From the Venerable Master (August, 2012)

posted May 23, 2015, 6:08 PM by San Jose Scottish Rite   [ updated May 23, 2015, 6:10 PM ]
Chuck Cowden
The reception and Festive Board of Fellowship for the Grand Master on July the 10th was a great success. Thanks to all who participated and supported this truly Masonic event to remember.
Last month’s article introduced Worshipful Jordan Yelinek’s talk on the Chamber of Reflection. If you still have your July issue, re-read that portion before you proceed. If not, this will stand alone starting with the origins of the chamber.

The Chamber of Reflection

The origins of the Chamber of Reflection draw themselves from the Pythagorean mystery schools, and even from the Cult of Mithras (perhaps another progenitor of our Craft). Here, novitiates were secreted away in a cave previous to the initiatory observances of these orders. To us, the Chamber is also reflective of this cave, as seen most closely in the arcane Chamber, which is painted black and small in size, to mirror this experience. 
The arcane chamber also commonly possesses the skull, crossbones, scythe, or other emblems of mortality, familiar to us through our third degree.  A small plate of bread and glass of water, intended for the candidate to eat and drink, are present, and are simple food for the work ahead. Alchemical elements, most commonly sulfur, salt and mercury, are drawn upon the walls. To the alchemist, these were the Tria Prima, and believed that all substances were, figuratively, formed of these three elements. Again, to the alchemist sulfur is a masculine element, and represents strength; salt is considered neutral, and represents wisdom; and mercury, a feminine element, represents beauty. An hourglass is also present, to mark the time and also for the familiar elements from our third degree. Phrases are sometimes written upon the wall, such as Perseverance and Vigilance.  A mirror is occasionally present for the physical reflection of the candidate, together with the spiritual.
In all types of chambers, arcane, modern, or plain, a philosophical testament is written, or the candidate answers questions prepared for him in advance. Examples of such questions, used by Prometheus Lodge No. 851 in San Francisco are:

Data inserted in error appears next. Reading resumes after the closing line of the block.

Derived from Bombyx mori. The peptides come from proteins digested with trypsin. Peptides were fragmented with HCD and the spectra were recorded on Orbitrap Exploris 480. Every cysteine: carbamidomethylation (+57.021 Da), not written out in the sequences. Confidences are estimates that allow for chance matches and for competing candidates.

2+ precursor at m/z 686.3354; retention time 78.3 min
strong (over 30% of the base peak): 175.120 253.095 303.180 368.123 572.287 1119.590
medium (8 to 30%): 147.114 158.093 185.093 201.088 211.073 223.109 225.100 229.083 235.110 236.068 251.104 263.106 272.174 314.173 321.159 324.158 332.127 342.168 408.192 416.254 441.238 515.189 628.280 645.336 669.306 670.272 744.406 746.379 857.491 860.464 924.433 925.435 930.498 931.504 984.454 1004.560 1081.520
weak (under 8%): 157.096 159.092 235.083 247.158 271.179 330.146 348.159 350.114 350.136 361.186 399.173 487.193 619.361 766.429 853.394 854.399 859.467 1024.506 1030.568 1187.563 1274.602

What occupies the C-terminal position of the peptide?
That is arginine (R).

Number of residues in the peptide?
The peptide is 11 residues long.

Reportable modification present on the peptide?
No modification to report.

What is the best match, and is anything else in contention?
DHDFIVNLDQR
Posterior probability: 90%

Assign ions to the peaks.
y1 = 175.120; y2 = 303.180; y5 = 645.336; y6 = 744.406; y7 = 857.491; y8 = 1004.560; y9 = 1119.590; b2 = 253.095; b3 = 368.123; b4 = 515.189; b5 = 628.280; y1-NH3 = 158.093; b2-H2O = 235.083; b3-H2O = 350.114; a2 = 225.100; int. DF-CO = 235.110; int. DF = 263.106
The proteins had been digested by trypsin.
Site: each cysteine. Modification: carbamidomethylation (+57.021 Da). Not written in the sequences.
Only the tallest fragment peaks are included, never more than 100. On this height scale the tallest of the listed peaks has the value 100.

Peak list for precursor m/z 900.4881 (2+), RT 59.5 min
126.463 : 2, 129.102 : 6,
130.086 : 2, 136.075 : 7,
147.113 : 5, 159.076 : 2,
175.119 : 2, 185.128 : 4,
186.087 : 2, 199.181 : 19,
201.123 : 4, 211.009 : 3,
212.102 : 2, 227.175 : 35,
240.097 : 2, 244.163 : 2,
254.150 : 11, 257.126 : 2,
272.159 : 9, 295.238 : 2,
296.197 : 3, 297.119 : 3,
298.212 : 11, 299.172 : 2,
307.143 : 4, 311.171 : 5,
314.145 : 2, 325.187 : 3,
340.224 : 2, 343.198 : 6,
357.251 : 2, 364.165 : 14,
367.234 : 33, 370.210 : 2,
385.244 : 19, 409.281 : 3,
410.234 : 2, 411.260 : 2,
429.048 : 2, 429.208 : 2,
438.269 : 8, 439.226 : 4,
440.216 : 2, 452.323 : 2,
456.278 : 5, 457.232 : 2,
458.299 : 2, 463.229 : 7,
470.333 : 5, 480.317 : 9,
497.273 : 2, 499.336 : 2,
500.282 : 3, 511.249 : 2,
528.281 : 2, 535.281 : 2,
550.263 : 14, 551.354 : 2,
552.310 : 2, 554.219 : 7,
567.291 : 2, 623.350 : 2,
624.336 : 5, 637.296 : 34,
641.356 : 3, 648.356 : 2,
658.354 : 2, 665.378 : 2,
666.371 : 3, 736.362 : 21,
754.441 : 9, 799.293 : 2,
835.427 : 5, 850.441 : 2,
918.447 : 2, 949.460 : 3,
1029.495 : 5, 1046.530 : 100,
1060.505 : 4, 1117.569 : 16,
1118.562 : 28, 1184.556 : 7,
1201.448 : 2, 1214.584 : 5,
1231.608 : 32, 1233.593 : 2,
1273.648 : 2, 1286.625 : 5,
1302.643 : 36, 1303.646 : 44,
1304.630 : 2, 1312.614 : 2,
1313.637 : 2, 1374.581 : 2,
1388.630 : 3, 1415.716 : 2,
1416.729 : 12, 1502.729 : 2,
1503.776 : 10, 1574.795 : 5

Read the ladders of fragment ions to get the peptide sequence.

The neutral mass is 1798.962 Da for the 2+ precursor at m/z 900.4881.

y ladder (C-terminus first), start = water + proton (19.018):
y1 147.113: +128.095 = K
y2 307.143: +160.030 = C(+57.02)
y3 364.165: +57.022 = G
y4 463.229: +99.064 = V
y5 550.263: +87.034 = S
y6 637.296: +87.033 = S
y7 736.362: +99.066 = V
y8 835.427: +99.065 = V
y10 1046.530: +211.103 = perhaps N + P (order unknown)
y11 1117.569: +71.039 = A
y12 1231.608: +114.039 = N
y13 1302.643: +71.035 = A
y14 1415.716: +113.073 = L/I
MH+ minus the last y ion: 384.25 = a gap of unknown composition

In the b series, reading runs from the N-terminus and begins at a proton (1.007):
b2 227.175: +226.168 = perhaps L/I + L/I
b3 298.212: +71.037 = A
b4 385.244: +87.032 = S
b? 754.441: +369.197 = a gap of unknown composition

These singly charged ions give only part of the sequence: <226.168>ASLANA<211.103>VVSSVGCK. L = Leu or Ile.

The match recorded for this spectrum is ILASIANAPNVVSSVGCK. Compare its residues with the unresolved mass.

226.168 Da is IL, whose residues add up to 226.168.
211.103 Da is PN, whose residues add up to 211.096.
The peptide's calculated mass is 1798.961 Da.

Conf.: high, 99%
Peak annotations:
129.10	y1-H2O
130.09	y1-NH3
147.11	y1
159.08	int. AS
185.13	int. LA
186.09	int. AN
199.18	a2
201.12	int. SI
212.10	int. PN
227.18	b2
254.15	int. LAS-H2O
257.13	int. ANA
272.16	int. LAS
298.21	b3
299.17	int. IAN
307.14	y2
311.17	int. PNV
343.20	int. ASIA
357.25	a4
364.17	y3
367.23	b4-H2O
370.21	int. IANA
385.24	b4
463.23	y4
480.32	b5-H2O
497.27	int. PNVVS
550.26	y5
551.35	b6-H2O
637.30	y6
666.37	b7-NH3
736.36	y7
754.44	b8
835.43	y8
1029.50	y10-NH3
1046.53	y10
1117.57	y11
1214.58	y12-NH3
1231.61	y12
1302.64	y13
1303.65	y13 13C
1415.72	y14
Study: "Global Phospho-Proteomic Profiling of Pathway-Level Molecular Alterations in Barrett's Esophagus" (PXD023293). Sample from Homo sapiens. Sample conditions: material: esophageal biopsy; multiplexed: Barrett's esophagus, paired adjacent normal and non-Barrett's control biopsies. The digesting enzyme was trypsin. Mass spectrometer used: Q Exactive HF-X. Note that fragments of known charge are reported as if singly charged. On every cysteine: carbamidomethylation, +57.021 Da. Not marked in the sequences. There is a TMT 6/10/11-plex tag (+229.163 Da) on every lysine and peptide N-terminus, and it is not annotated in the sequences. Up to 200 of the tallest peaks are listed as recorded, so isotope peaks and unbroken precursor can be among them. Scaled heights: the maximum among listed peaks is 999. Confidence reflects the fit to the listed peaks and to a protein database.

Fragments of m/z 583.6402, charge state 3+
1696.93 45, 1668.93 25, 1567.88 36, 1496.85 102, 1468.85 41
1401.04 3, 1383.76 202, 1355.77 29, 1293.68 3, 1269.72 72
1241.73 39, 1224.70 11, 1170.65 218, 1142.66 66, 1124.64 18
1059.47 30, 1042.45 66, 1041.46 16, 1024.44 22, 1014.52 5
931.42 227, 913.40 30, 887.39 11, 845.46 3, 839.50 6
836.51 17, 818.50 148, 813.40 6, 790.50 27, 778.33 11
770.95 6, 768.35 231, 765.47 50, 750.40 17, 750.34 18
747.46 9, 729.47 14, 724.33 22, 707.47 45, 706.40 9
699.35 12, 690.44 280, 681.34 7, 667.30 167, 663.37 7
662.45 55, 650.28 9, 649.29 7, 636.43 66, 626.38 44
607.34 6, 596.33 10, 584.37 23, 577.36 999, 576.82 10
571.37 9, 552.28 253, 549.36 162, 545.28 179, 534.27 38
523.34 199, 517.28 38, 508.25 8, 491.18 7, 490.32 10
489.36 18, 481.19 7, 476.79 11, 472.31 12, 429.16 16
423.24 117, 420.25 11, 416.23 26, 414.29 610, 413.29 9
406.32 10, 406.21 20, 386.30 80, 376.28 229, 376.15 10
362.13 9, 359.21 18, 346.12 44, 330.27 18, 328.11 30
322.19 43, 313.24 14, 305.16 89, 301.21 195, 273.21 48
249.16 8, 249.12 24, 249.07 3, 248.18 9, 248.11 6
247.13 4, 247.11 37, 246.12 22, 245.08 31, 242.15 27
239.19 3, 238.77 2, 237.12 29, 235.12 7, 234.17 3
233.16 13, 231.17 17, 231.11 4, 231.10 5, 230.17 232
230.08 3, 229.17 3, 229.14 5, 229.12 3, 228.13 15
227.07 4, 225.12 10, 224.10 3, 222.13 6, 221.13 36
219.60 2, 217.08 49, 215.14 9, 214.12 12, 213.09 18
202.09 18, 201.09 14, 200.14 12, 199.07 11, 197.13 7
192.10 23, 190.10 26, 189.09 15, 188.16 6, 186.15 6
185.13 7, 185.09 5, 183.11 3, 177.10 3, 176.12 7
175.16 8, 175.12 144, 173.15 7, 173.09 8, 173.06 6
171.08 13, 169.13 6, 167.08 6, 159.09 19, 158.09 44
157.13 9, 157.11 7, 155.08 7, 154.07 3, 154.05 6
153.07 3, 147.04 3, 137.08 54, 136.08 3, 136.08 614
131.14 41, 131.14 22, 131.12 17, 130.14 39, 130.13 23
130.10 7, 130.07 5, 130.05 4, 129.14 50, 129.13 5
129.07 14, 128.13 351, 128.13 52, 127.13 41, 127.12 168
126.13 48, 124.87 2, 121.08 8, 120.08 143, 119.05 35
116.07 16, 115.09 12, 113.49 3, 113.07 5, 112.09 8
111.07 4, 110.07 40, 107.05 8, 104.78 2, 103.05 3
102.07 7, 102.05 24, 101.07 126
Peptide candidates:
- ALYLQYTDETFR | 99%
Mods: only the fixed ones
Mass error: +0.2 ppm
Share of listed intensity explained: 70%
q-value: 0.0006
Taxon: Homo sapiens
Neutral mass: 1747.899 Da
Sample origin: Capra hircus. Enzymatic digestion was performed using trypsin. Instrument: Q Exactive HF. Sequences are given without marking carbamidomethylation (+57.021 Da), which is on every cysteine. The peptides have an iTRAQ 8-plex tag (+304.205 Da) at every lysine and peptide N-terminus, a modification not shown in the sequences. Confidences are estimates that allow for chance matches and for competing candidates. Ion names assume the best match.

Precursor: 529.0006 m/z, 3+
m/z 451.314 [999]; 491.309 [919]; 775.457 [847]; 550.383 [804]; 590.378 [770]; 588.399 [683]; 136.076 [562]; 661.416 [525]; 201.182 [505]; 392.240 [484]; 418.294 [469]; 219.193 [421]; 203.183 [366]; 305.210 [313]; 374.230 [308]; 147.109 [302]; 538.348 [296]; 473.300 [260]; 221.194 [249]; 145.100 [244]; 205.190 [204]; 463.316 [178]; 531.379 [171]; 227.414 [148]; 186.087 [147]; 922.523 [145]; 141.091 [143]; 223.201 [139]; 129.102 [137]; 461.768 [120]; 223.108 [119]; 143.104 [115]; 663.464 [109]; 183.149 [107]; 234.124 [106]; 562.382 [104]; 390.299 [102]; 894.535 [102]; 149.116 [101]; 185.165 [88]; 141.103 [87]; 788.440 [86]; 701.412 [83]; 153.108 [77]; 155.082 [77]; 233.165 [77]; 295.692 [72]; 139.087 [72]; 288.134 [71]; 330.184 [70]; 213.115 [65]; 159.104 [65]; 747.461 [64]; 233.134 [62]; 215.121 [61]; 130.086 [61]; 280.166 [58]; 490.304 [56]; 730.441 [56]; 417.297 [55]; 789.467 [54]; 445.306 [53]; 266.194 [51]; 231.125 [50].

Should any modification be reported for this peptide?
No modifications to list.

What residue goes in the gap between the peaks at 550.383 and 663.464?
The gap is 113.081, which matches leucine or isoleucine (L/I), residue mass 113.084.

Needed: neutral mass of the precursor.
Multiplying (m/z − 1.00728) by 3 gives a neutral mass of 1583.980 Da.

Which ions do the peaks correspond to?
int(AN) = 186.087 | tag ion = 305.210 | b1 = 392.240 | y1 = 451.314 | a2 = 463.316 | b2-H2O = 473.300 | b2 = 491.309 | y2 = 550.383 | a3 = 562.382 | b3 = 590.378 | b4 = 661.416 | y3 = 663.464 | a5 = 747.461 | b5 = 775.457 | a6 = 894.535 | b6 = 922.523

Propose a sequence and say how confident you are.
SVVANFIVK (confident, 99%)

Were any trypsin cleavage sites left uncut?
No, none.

In the modern world, in which we live, what drew you to seek membership in the fraternity of Free and Accepted Masons?
It has often been stated that, simply, the goal of Freemasonry is to make good men better. What is it, in yourself that you are seeking to better, through your experience of the fraternity?
One of the principle tenets of Freemasonry is Brotherly Love. How, through the exercise of brotherly love, will you support and enable those around you in seeking to better themselves through the Fraternity?
These questions are then sealed in an envelope, with the candidate’s signature across the seal, and presented to the Brother who retrieves him from the Chamber. Some Lodges hold these questions, and return them to the candidate, unopened, on his raising to the Sublime Degree of a Master Mason, while others read them in open Lodge before the initiation, to better know their candidate, and best match his experience to his needs and desires.  Both are common throughout the fraternity. 
Ultimately, the Chamber of Reflection provides an opportunity for the candidate to separate from the profane world as he begins his journey in Masonry. It provides reflection on who he is as a man, what he wishes to accomplish in his life, and how the Craft fits into that path.  The symbolism of the arcane chamber, while most common throughout the world, may not be immediately clear in its purpose to the candidate, and perhaps either a chamber filled with modern art, or a unadorned chamber with a candle, pen or pencil and paper for the candidate to answer his questions upon may provide the optimum experience for the growth of the newest Entered Apprentice. Though, through the use of the Chamber of Reflection, or not, it is our duty as Brethren, to ensure the due and true preparation of our candidates, both physically and mentally, for the good of our craft.
I look forward to seeing you on August the 14th for our Stated Meeting and annual BBQ.  Dress is casual.

Chuck Cowden - Venerable Master